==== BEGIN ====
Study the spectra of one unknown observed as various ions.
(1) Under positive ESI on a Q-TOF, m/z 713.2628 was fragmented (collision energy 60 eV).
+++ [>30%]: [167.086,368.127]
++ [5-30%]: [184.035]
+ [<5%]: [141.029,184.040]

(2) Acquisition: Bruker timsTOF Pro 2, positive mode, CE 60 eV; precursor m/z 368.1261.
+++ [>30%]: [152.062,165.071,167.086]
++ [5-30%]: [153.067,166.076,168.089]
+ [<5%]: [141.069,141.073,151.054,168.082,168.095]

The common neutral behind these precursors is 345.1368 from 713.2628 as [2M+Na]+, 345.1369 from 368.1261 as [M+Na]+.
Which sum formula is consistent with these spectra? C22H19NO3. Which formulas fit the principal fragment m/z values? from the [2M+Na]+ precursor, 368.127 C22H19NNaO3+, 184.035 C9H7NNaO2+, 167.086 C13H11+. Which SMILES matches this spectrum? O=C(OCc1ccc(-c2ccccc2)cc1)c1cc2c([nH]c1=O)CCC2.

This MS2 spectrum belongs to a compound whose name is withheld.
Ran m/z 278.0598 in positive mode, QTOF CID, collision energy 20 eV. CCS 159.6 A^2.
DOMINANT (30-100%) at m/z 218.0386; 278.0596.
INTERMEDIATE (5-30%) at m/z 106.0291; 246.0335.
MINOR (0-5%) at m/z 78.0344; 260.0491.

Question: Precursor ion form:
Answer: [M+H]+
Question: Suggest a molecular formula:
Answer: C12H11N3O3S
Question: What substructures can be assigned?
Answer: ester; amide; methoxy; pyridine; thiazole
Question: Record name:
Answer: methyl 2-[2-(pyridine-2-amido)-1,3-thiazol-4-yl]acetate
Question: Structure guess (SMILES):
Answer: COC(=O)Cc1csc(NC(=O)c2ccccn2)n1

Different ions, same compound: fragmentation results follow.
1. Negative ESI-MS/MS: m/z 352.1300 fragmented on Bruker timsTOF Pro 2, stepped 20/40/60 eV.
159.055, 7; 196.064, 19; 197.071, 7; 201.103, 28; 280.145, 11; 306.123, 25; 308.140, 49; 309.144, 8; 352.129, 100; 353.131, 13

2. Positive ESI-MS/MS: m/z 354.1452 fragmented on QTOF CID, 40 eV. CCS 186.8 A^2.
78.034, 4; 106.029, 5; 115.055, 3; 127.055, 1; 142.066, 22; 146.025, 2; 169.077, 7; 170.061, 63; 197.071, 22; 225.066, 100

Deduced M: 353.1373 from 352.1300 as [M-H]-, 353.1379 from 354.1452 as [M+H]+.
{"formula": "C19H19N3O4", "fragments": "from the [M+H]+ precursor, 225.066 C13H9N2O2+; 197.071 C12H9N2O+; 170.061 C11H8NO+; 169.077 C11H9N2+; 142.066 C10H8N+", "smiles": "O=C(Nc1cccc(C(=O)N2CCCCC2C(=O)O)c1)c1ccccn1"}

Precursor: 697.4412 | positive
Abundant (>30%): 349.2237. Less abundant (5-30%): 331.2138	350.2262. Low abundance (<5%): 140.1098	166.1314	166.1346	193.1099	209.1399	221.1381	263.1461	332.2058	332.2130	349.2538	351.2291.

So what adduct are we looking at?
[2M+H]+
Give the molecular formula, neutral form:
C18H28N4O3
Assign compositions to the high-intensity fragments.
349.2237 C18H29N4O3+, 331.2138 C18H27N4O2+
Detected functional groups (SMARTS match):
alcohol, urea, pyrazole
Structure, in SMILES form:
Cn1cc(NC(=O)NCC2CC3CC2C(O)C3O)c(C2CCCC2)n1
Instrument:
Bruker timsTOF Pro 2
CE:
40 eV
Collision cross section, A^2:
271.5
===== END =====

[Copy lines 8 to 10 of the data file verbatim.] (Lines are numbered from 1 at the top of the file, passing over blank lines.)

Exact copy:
++ [5-30%]: [153.067,166.076,168.089]
+ [<5%]: [141.069,141.073,151.054,168.082,168.095]

The common neutral behind these precursors is 345.1368 from 713.2628 as [2M+Na]+, 345.1369 from 368.1261 as [M+Na]+.